Regulations proposed in 1971 sought to require taxpayers to follow the Tax Court's approach of recognizing income based upon substantial completion. (23) Under these proposed regulations, a contract was considered complete when (1) the remaining costs required to finish the contract entirely were insignificant compared to the amounts already expended, (2) no substantial dispute existed about the acceptability of the work performed on the portion finished, and (3) the contract had been completed in all respects essential for the basic utility of the subject matter of the contract. (24)
These conditions caused substantial adverse taxpayer comment. As a result, the proposed regulations were withdrawn and the "final completion and acceptance" standard was restored. A provision stating that "[a] taxpayer may not delay the completion of a contract for the principal purpose of deferring federal income tax," however, was added to the regulations. (25)
In 1982, both the Treasury Department and Congress still believed that completion of contracts was being deferred because of contractual obligations merely incidental to the performance of the major subject matter of the contract. (26) Consequently, the Tax Equity and Fiscal Responsibility Act of 1983 (TEFRA) required that the Secretary of the Treasury modify the regulations dealing with accounting for long-term contracts to "clarify the time at which a contract is to be considered completed." (27) These regulations were issued in proposed form in 1983.
Example One of the proposed regulations involves a contract for industrial machinery which provides that the machinery will not be accepted unless it meets certain environmental tests. If those tests are not completed until the year following the machinery's installation, the contract will not be considered finally completed and accepted until after the testing--that is, when the purchaser accepts the machinery. (28) Example Two of the proposed regulations, on the other hand, involves a contract completed in every respect necessary for the use for which the subject matter was intended, no substantial dispute between the contracting parties, and a purchaser who has notified the taxpayer of certain minor deficiencies which the taxpayer has agreed to correct at no additional charge. The additional work in this situation will not delay the time at which the contract is considered completed "because the parties have dealt with each other in a manner that indicates that the subject matter of the contract has been finally completed and accepted." (29)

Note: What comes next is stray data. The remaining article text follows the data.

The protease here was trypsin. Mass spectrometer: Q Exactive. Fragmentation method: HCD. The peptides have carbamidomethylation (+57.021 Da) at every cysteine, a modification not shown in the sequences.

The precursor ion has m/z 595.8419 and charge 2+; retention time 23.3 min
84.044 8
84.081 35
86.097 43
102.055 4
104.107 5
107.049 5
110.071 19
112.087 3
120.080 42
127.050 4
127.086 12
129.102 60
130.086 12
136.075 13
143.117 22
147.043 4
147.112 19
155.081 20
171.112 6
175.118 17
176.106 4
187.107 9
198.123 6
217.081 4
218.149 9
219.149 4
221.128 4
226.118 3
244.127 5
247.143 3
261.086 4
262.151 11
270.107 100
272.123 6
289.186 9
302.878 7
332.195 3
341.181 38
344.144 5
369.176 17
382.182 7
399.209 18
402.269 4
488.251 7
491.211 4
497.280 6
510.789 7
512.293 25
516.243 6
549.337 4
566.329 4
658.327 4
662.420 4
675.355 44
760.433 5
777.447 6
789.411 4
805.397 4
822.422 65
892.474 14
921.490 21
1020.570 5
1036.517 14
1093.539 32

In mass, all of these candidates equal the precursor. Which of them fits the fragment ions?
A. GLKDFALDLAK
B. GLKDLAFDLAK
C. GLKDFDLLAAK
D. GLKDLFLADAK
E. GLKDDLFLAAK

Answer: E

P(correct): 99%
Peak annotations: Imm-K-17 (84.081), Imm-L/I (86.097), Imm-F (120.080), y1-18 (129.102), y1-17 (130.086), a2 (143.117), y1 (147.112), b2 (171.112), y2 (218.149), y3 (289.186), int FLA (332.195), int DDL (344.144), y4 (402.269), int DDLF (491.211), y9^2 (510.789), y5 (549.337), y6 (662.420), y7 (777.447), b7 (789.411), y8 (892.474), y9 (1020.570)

Contracts with more than one subject matter. The 1983 proposed regulations would also add new rules for contracts with more than one subject matter. (30) If a contract is to be treated as a simple long-term contract for the building, installation, construction, or manufacture of (1) one or more units that represent the contract's primary subject matter, and (2) for other items (e.g., training manuals or spare parts) that do not represent the contract's primary subject matter, "final completion and acceptance" is determined without regard to the contractor's obligation to supply the items not representing the primary subject matter of the contract. (31) Nevertheless, the costs properly allocable to such other items and incurred before the end of the year in which final completion and acceptance occurs, as well as a portion of the gross contract price reasonably allocable to these other items, are to be separated from the long-term contract items and accounted for under a proper method of accounting other than a long-term contract method or the cash method. (32)
Effect of contingent compensation and other obligations. If a contract calls for additional compensation contingent upon the continued successful performnce of the contract after the subject matter has been accepted by the purchaser, the proposed regulations would provide that final completion and acceptance should be determined without regard to such terms and that the contingent compensation should be accounted for under a proper method of accounting other than a long-term contract method. (33) The proposed regulations include as an example of such contingent compensation a contract term providing that an incentive bonus will be paid if a satellite remains in operation for 20 months after it is placed in orbit. (34)
Final completion and acceptance also should be determined without regard to an obligation on the part of the contractor to assist or to supervise installation or assembly by the purchaser of the subject matter of the contract, as long as under applicable contract law, the subject matter may be accepted prior to such installation or assembly. (35) The portion of the gross contract price reasonably allocable to this obligation, as well as all costs properly allocable to the contract but not incurred prior to the end of the taxable year in which the contract is completed, should be accounted for under a proper method of accounting. (36)